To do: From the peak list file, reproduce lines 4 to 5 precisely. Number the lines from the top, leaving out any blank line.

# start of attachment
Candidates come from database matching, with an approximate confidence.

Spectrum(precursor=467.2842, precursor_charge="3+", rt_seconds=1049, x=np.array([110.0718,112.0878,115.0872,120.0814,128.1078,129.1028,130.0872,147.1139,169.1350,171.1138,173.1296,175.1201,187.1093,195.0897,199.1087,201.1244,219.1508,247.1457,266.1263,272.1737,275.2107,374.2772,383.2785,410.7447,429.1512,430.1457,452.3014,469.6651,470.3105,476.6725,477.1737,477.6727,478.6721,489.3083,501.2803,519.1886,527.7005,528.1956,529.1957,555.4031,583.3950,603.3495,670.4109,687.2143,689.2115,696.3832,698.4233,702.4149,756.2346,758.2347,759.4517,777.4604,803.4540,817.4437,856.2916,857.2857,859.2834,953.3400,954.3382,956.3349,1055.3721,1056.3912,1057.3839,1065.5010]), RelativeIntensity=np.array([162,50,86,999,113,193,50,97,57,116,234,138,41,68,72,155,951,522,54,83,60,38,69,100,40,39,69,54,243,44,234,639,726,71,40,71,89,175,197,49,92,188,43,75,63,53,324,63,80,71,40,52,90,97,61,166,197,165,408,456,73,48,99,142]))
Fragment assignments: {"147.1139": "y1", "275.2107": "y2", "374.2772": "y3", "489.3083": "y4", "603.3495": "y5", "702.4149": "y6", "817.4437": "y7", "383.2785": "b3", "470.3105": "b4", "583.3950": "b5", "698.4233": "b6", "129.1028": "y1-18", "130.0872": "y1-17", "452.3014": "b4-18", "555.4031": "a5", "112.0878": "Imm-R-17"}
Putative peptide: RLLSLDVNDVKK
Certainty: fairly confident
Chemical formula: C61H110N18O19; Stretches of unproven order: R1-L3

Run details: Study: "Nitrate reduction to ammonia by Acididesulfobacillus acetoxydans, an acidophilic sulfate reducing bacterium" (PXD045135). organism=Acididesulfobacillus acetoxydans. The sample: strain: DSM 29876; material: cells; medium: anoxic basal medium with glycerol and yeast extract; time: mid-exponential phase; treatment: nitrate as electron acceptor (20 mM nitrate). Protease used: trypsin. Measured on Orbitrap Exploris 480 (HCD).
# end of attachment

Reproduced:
Putative peptide: RLLSLDVNDVKK
Certainty: fairly confident